As summer began, Covid-19 prevention on the East End looked dangerously inadequate. On the ground, law enforcement was stretched to the limit, trying to assure basic public safety, but the police and fire marshals trying to keep a lid on things were not being adequately supported by those in charge of government, who — at the local, county, and state level, as in Washington — seem to be fooled by positive numbers, breathe a premature sigh of relief, and rush to shift the focus to reviving the economy. Officials have not prioritized the health of service-industry staff (such as the hardworking people who wait tables and wash glasses in bars and restaurants), first responders, residents — or visitors.
For all his tough talk, New York Gov. Andrew M. Cuomo has resisted requests from South Fork police departments to restrict the operating hours of clubs and restaurants to prevent excessively crowded — and, almost by definition, less than orderly — late-night gatherings. Instead, he has warned that any establishment found to be violating social-distancing rules under the New York on Pause order risks losing its license to serve alcohol. This is a good measure, too, but the problem is that by the time this referral to the state has been made, a hypothetical super-spreader event could already have happened.
You can’t keep social distance on a dance floor, and a maskless throng embracing and shouting out the lyrics to “Sweet Caroline,” as seen in one widely shared video from the Fourth of July weekend, is the perfect formula for one asymptomatic individual to infect dozens.
The big question is: How do you contact-trace a crowd of strangers who came together in such a dark and crowded setting? You probably can’t. Partiers disperse — back to New York City, New Jersey, some other Long Island town, who knows where — and when a contact-tracer calls, how many young partiers might mention the party, or know all those strangers’ names?
Suffolk Executive Steve Bellone, who this weekend said he saw contact tracing as the best way to determine where the problems had emerged —- after the fact — has also embraced this horse-after-the-cart approach. By the time contact tracing got all the way back to a Montauk nightspot, if it ever did, the virus would be widely distributed. Or, the it might travel the other direction, brought into Montauk and let loose in a crowd that was boogying or clustering around a bar, and spreading to staff, hotel workers, and so on. Covid-19 cases in Montauk have held steady at just 12 for weeks now. We want to keep it that way.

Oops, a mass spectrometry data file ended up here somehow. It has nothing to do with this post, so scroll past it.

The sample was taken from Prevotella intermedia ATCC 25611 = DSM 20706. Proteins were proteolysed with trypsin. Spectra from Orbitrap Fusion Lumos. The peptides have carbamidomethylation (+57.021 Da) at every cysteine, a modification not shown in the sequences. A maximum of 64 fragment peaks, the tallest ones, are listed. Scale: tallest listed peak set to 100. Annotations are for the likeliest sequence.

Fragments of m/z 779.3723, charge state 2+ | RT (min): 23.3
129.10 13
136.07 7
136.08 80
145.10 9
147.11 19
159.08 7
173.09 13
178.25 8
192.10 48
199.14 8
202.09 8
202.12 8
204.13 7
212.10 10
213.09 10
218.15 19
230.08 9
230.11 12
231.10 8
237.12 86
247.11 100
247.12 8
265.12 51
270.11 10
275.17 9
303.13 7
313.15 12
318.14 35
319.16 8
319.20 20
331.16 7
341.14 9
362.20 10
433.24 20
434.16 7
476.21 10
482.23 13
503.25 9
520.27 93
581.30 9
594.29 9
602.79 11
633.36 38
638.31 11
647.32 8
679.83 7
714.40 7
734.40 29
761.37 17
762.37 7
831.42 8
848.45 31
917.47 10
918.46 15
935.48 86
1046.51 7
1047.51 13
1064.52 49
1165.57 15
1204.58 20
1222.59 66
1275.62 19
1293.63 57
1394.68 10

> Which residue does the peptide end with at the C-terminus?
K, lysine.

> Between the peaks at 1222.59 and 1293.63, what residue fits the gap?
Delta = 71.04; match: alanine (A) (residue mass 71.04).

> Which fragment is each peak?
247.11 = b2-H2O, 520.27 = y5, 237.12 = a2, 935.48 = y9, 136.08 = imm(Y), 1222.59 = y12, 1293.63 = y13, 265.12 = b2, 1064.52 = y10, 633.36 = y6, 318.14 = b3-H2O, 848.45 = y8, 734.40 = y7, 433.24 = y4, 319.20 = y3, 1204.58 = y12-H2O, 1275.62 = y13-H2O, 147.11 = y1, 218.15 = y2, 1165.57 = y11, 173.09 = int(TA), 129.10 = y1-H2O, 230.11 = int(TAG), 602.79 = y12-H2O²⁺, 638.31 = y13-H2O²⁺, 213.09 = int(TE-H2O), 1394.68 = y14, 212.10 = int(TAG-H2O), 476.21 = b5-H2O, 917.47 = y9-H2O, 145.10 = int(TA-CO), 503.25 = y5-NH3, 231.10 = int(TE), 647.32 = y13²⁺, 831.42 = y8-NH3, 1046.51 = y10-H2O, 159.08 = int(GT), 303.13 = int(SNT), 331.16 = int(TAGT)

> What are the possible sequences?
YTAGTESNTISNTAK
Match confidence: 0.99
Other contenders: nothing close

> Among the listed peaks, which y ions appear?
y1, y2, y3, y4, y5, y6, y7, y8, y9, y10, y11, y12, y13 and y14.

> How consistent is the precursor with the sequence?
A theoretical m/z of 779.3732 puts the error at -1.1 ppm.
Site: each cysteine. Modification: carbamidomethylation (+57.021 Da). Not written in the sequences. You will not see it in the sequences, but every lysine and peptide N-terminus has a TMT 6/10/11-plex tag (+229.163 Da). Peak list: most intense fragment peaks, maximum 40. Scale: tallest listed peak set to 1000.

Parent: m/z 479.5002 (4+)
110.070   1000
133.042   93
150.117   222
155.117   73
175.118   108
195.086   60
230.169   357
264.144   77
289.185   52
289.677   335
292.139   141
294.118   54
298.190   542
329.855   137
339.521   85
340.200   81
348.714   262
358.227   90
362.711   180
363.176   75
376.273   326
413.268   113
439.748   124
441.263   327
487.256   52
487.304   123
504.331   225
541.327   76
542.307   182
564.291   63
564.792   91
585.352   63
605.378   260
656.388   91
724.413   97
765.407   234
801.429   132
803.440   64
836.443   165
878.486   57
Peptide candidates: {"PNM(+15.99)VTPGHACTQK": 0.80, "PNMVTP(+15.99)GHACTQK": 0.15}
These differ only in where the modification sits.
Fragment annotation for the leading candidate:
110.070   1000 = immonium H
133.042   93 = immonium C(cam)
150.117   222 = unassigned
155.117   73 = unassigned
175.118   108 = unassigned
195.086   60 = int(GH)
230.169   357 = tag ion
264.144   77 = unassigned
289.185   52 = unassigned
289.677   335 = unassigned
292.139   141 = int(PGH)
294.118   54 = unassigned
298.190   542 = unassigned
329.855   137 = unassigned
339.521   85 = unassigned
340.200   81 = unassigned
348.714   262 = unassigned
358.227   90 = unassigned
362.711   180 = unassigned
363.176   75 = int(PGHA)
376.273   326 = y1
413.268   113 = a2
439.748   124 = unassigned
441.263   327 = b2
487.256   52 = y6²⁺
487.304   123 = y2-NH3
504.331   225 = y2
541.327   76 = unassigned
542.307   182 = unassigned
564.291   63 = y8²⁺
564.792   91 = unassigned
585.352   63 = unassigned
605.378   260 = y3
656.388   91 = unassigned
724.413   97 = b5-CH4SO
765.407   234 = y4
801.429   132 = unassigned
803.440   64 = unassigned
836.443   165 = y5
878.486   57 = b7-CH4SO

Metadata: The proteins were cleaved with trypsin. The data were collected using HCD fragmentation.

Local law enforcement and an attentive public already know where the risk of transmission is highest: where masks are not universally worn and social distancing not practiced. Nightspots fall squarely into that category. We read in the news that raves and clubs that remained open in Miami over the last few months may be responsible for much of the explosive growth of Covid-19 in Florida. To bars and restaurants add shared summerhouse rentals, which have been tacitly allowed to return in defiance of the law and common sense.
More must be done at the South Fork’s Town and Village Halls, as well as the county seat, to take a proactive, preventative approach. To sit back and wait for the worst to happen is to consign some unknown portion of the populace to illness or death. We, as the collective hosts, really do not want that on our hands.
East Hampton Town and Southampton Town, as resort communities, bear the responsibility for crowd-control in this moment. We cannot wait for Albany to scold us again or hand down a new law. In order for our local restaurants and bars to remain open with safe distancing, patrons need to remain seated. Period.